Back in 2007, then Pope Benedict said that the way Mary spends her heaven is seeking to serve us by helping us to defeat this red dragon, to turn our back definitively on the kingdom of the “prince of this world” and to enter once and for all into her Son’s kingdom. She strives to get us to have the same enmity for the evil one out that she did, based same consuming love for God. In this scene from Revelation, Pope Benedict commented, we see in an image the entire history of the world, which St. Augustine said in his famous work The City of God is a struggle between two loves: love of God to the point of losing oneself, of total self-giving, and love of oneself to the point of despising God, of hating others. Mary loved God to the point of losing herself so that her whole being would magnify God not herself, and she wants to help us to emulate that love. The dragon is the one who wants us to pervert our loves toward selfishness so that God is definitively excluded.
Pope Benedict said that the Red Dragon continues to try to tempt people toward establishing themselves, or their pleasures, or possessions, or power as the ultimate criterion of life, to the gradual total exclusion of God. He said we saw the force of the red dragon in the evil dictatorships of the last century in the Nazi and Stalinist dictatorships. It seemed impossible in the long term, Pope Benedict said, that “faith could survive in the face of this dragon that was so powerful, that could not wait to devour God become a Child, as well as the woman, the Church.” But, he says, we saw that in the end “love was stronger than hate.” Mary said in the Magnificat in the Gospel that the Lord has deposed the mighty from their thrones and lifted up the humble. That’s what happened through Mary’s intercession.
But, Pope Benedict said, the fall of Nazism and Stalinism didn’t kill the red dragon. His power, which seeks to tempt man to place himself or other creatures or things in place of the true God, is much alive today in the aggressive secularism that is trying to banish God from the world, that’s trying to get people to live as if God doesn’t exist, to keep even public morality private so that the immoral can rule the world. The Red Dragon still exists, he says, “in the form of materialistic ideologies that tell us it is absurd to think of God; it is absurd to observe God’s commandments: [that] they are a leftover from a time past.” It’s a way of living that believes that “Life is only worth living for its own sake. Take everything we can get in this brief moment of life. Consumerism, selfishness and entertainment alone are worthwhile. This is life. This is how we must live.” Pope Benedict added that, as with those under the yoke of Nazism and Communism, “once again, it seems absurd, impossible, to oppose this dominant mindset with all its media and propagandist power. Today too, it seems impossible to imagine a God who created man and made himself a Child and who was to be the true ruler of the world. Even now, this dragon appears invincible.” But, he adds, “it is still true today that God is stronger than the dragon, that it is love which conquers rather than selfishness.”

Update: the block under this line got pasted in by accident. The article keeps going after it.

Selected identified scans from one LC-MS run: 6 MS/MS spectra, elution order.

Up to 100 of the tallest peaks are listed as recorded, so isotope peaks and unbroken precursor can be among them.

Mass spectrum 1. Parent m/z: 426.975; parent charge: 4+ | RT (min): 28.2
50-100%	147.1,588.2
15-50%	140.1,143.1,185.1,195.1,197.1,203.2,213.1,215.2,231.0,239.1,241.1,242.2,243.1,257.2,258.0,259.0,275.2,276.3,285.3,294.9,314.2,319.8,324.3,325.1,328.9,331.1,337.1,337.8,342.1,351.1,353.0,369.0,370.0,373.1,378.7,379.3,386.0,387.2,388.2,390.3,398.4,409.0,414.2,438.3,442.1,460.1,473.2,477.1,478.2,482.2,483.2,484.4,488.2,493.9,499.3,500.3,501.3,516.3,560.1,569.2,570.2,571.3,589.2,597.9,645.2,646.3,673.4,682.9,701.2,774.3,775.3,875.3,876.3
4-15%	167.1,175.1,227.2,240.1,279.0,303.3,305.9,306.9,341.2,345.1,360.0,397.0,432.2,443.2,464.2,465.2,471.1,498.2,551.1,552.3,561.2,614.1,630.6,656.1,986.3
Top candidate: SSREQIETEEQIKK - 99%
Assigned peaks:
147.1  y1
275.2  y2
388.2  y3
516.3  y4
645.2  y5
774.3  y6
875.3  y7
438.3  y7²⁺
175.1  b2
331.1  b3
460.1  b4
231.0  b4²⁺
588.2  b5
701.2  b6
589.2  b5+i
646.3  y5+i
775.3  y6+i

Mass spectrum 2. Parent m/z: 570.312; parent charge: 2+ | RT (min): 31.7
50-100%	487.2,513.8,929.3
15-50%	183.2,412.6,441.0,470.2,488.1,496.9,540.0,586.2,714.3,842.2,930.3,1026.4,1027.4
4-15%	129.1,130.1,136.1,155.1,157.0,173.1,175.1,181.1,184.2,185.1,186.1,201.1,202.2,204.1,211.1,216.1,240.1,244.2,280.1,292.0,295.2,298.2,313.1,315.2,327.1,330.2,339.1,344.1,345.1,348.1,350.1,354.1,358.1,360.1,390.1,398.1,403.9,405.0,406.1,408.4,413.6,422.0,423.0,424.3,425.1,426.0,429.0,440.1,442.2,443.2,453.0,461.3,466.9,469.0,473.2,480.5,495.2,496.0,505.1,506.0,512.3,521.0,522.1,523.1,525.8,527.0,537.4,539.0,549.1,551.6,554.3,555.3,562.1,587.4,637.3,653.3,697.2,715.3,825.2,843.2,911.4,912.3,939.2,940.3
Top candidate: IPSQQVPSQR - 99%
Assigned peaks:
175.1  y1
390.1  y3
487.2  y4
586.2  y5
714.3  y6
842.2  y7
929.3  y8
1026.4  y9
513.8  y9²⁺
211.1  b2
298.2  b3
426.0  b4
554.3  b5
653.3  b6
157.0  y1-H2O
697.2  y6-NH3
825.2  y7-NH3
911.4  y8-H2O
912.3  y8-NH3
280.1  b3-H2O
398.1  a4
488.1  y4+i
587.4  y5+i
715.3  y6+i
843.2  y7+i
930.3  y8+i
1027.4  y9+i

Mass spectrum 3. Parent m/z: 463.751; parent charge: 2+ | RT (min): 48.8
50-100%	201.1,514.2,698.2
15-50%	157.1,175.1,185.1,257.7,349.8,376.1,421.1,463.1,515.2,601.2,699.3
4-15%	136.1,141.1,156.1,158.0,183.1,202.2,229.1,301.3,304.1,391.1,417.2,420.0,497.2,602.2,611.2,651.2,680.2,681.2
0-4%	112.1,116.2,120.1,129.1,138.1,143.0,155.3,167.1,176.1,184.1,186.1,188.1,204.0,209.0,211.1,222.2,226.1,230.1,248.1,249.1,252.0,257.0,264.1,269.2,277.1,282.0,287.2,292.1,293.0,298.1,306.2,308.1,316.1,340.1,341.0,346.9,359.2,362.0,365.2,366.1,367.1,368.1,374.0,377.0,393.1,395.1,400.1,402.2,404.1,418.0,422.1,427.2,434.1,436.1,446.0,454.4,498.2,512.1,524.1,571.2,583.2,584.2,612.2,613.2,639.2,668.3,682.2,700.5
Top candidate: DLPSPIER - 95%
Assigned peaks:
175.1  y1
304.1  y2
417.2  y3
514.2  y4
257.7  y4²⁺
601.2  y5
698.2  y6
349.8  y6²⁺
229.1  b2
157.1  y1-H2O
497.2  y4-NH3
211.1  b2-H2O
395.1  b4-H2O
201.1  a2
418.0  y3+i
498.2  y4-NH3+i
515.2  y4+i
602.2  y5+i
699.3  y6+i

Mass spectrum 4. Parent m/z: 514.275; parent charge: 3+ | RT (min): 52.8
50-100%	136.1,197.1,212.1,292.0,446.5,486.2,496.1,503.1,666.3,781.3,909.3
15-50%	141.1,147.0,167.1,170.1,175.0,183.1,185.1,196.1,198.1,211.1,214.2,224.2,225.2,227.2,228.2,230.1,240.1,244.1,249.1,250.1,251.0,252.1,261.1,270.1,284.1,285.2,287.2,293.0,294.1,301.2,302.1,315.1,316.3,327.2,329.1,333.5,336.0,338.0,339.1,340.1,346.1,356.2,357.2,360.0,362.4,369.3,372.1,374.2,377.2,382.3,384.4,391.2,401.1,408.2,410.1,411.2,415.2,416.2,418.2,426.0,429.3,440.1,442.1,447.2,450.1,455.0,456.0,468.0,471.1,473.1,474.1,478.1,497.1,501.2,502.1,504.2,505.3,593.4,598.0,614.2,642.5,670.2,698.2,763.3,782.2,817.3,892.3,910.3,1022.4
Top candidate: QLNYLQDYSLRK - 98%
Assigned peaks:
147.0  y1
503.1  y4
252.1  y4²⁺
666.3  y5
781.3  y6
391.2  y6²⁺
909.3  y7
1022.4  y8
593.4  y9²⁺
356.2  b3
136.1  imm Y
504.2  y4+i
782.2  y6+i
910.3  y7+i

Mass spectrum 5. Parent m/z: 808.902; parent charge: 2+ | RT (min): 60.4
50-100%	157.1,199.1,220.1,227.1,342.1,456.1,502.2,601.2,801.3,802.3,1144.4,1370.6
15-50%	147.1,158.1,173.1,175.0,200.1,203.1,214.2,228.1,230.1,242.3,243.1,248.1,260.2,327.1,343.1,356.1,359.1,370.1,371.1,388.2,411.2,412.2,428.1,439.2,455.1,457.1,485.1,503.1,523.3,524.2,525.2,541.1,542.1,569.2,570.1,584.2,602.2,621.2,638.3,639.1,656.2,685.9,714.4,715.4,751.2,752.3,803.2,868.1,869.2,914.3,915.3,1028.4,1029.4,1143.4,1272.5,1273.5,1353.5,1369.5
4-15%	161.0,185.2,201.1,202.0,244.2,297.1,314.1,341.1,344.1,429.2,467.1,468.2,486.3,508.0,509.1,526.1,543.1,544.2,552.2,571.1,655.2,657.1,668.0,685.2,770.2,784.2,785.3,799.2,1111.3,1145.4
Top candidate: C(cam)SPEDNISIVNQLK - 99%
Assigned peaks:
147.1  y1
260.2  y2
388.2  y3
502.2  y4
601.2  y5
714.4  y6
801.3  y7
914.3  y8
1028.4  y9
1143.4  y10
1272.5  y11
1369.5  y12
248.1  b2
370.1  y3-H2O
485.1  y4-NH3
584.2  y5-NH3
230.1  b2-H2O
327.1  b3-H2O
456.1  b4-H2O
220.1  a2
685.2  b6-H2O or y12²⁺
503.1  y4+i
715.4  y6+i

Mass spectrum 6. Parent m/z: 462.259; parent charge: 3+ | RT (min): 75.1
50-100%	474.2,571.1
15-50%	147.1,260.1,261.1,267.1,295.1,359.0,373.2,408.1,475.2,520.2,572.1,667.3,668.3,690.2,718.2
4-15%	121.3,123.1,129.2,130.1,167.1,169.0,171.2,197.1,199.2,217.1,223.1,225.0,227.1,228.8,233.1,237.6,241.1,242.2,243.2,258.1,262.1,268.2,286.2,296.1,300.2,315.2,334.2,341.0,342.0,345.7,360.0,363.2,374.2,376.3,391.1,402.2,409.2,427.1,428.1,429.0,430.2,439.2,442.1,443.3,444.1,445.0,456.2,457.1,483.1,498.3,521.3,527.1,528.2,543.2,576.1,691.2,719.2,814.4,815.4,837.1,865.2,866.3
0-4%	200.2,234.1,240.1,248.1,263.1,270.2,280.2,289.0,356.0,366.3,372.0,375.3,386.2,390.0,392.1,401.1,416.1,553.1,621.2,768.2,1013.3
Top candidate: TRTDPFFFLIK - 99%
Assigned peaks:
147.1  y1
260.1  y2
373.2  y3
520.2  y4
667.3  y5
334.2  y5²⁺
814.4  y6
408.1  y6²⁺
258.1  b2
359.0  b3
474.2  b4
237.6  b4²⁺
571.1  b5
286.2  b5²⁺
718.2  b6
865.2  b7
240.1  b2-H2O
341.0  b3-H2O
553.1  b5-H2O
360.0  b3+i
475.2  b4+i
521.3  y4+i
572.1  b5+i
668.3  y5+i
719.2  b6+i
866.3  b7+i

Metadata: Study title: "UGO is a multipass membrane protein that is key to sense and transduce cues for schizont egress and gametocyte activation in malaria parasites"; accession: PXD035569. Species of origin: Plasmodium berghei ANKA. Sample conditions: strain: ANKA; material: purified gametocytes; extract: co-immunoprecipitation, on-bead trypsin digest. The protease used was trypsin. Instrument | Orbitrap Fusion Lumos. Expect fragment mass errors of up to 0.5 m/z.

We see the path to defeat of this Red Dragon in Mary. Speaking about the “woman clothed with the Son, with the moon under her feet, surrounded by 12 stars.,” Pope Benedict declared that without a doubt, the first meaning of this image is Mary. Her being clothed with the Sun shows that she is with God completely; she lives totally in God, surrounded and penetrated by God’s light.” She is surrounded by the 12 stars, which signify the 12 tribes of Israel, the whole People of God, the whole Communion of Saints. The moon at her feet symbolizes death and mortality that she has triumphed on just as she has stomped on the head of the evil one. This shows, Pope Benedict stressed, that “Mary has left death behind her; she is totally clothed in life, she is taken up body and soul into God’s glory and thus, placed in glory after overcoming death, she says to us: Take heart, it is love that wins in the end! The message of my life was: I am the handmaid of God, my life has been a gift of myself to God and my neighbor. And this life of service now arrives in real life.” Pope Benedict said that the message of Mary assumed into heaven, the one who has defeated the devil, is that we should “have trust and have the courage to live like this, countering all the threats of the dragon,” all the temptations toward selfishness. The “woman clothed with the sun,” he says, “is the great sign of the victory of love, of the victory of goodness, of the victory of God; a great sign of consolation. It’s a sign that gives us great hope.” This is the path that we need to defend ourselves against and defeat the aggressive secularism by which the Red Dragon continues to assail our culture, our Church and all God’s children.